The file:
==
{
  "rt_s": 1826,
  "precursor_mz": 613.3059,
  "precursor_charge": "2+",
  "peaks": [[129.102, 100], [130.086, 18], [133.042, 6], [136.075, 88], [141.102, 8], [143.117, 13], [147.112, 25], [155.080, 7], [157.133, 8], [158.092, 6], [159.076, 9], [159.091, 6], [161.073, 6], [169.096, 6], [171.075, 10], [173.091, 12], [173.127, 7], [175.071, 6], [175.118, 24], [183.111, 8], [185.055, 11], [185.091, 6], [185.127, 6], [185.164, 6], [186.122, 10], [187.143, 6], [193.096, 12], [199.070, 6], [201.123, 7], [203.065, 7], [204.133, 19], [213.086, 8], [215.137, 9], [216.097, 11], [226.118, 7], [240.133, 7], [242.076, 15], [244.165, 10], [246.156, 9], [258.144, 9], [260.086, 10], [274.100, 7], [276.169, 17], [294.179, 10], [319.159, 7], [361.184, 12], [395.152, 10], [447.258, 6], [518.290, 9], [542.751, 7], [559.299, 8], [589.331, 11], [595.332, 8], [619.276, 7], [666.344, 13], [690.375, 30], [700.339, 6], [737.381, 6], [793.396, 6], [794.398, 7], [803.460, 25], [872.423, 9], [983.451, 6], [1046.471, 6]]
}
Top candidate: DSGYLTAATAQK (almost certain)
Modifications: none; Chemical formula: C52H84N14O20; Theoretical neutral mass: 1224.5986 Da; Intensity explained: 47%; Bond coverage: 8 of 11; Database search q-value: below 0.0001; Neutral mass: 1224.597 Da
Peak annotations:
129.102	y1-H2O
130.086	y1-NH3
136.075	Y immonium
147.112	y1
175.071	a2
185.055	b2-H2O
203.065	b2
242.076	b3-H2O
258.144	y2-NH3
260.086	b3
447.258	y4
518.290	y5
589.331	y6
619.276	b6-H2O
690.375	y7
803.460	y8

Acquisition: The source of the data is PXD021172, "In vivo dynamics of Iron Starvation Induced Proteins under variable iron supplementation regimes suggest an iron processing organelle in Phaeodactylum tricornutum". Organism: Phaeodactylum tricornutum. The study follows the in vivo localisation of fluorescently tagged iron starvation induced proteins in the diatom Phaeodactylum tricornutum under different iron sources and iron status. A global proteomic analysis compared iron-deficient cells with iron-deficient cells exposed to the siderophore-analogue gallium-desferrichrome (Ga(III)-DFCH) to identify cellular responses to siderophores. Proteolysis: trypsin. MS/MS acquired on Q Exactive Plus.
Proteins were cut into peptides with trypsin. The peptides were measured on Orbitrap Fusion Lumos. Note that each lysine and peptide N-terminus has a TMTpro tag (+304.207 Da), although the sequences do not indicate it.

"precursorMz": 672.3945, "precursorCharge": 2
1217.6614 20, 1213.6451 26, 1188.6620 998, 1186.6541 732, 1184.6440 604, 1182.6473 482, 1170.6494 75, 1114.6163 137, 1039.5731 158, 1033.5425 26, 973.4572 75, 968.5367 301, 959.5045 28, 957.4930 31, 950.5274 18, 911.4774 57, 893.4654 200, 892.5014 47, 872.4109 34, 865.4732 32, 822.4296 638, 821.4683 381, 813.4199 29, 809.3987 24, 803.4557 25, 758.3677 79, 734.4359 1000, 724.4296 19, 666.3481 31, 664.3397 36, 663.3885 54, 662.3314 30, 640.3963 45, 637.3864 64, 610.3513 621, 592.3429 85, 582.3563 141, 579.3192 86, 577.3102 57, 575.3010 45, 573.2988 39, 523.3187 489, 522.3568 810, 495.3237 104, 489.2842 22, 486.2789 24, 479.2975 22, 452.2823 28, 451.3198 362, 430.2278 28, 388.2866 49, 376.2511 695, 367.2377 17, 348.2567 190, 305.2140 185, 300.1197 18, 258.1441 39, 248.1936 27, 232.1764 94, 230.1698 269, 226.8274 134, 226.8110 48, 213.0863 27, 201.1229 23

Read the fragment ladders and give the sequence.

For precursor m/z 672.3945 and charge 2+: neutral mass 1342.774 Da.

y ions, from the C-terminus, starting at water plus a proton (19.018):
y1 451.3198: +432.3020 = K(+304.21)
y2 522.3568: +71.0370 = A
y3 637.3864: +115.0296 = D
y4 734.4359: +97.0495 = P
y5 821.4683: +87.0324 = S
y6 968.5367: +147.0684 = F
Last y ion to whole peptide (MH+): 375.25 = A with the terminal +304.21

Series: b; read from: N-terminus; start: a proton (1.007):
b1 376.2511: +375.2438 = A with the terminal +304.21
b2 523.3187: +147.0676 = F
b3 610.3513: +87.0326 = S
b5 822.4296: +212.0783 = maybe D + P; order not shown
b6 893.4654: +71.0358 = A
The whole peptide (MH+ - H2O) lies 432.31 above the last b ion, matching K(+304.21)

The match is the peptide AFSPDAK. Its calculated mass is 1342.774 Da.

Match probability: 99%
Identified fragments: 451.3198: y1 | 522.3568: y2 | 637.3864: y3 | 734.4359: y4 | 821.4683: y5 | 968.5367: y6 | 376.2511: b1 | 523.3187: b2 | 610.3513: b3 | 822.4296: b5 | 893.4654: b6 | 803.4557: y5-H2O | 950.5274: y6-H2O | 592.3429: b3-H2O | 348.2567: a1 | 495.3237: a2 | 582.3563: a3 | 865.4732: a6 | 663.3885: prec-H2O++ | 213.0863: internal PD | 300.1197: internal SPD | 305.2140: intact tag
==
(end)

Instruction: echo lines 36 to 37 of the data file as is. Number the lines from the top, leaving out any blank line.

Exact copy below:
y4 734.4359: +97.0495 = P
y5 821.4683: +87.0324 = S